Platacanthomyidae is a small family of rodents. It contains just three species in two genera: Platacanthomys, the spiny dormouse, and Typhlomys, the pygmy dormice.
Platacanthomyids have a discontinuous Old World distribution. They are found in several regions of southern India, southern China, and northern Vietnam.
Biogeographic Regions: palearctic (Native ); oriental (Native )
Platacanthomyids are mouselike in overall appearance, with tail length ranging from 75 to 138 mm and total body length ranging from 70 to 212 mm. Long, stiff hairs form a brush on the tip of the tail. The feet are slim and small with medium long digits. Four of the digits on the front foot have claws, and the fifth is a rudimentary thumb with a nail. The soles of all four feet are naked and have six pads. Long vibrissae protrude from the relatively short muzzle. The ears are prominent and sparsely furred. Sexual dimorphism has not been described in this group.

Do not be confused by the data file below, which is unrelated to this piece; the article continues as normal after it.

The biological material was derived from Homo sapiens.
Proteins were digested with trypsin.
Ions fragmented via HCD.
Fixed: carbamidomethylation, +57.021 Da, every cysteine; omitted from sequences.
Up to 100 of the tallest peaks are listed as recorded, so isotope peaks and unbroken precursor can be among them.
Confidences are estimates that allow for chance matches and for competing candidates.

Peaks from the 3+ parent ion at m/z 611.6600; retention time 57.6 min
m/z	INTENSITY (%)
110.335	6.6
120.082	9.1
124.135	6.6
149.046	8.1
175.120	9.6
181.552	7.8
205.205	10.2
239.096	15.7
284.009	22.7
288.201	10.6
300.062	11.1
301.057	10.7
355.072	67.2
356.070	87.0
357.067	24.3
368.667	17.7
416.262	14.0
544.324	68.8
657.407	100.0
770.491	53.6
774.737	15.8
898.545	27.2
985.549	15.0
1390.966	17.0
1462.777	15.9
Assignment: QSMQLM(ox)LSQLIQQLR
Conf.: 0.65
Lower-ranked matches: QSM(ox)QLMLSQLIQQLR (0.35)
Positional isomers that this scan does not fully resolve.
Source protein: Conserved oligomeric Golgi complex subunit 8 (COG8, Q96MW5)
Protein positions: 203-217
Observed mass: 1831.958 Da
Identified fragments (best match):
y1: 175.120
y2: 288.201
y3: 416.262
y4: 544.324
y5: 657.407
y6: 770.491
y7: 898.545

The dental formula is 1/1, 0/0, 0/0, 3/3 = 16. The cheek teeth are high-crowned and parallel ridges of enamel run diagonally across the crowns. The enamel on the incisors is orange. The molars in the upper jaw each have three roots; those in the lower jaw have two. The first two molars are about the same size, and the third is about 2/3 the size of the other two.
The small, delicate dentary has a low, angular coronoid process that in most specimens is positioned just slightly higher than the condyloid process. The unperforated angular process is not inflected lingually. The wide hard palate terminates anterior to the rear margins of the molar rows. The interorbital region and the interparietal are both broad, the occiput is deep, and the infraorbital foramina are large and narrow. The lateral surface of the alisphenoid canal is formed by the alisphenoid bone. The pterygoid fossa, which may or may not be perforated with tiny holes, is broad, flat, and smoothly continuous with the sides of the braincase. The masticatory-buccinator formanina are coalesced into one opening. The complete, slightly enlarged mastoid is not perforated. The small squamosomastoid foramen is contained within the suture between the squamosal and the mastoid. The auditory bullae are relatively small and lack transbullar septae.